Anna Rook is so severely agoraphobic, she will not leave her home, even when home invaders break-in. Yet, why should she? Rook has greater home field advantage than the Green Bay Packers playing at Lambeau Field in the middle of a blizzard. Her house has a few special modifications that her uninvited guests will learn about the hard way in Adam Schindler’s Intruders (a.k.a. Shut-In, trailer here), which opens tomorrow in New York.
Rook has long cared for her terminally-ill brother Conrad, out of sibling love and dark secrets that apparently tie them together. Their only visitors are Danny, a delivery guy from a Meals-on-Wheels-like service and Conrad’s lawyer Charlotte, who is trying to get Anna to face up to the inevitable. When her brother finally dies, Anna’s condition remains unremitting, prohibiting her from attending Conrad’s funeral.
It turns out Danny told three of his thuggish pals about the considerable amount of cash she keeps in the house, but neglected to mention her agoraphobia. They duly break-in expecting her to be at the funeral. Of course, finding the grieving Anna will not dissuade the alpha dog JP or the psychotic Perry from their mission. However, the more passive Vance is definitely thrown by her presence. His instincts will soon be validated when Anna lures them into the specially modified basement. It is really more of a dungeon and interrogation chamber, where the Rook siblings apparently lured pedophiles, like their despised late father.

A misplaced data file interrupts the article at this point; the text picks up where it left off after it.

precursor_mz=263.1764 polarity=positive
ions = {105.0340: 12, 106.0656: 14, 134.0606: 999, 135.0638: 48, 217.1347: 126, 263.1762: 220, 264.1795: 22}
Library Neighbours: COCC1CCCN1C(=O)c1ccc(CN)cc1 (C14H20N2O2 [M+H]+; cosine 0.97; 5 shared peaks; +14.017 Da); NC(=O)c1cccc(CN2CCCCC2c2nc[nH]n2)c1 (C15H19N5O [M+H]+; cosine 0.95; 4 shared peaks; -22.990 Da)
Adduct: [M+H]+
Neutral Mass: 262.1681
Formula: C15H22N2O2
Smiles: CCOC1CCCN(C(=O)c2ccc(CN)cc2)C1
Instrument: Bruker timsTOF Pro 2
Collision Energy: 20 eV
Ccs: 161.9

For the three outsiders and the late arriving Danny, it is sort of Rube Goldbergian nightmare. Frankly, it is a little hard to believe anyone could install a retractable staircase like that without attracting some sort of notice. Regardless of credibility, Schindler gives Anna plenty of remote-controlled doors and secret passageways, so he might as well let her take full advantage.
In one of the coolest bait-and-switches ever, what starts as a horror film instantly morphs into an unapologetic payback thriller. It also has the extra, added attraction of inflicting a whole lot of pain on Rory Culkin (as the quickly remorseful Danny). Frankly, Culkin’s presence is fittingly ironic, since Intruders could be considered an evil cousin to Home Alone. The character of Anna Rook is kind of all over the place, but Beth Riesgraf certainly conveys how messed up she is inside. Likewise, as JP and Perry, Jack Kesy and Martin Starr are electric live-wires of despicableness. Seeing the tables turned on them is awfully satisfying.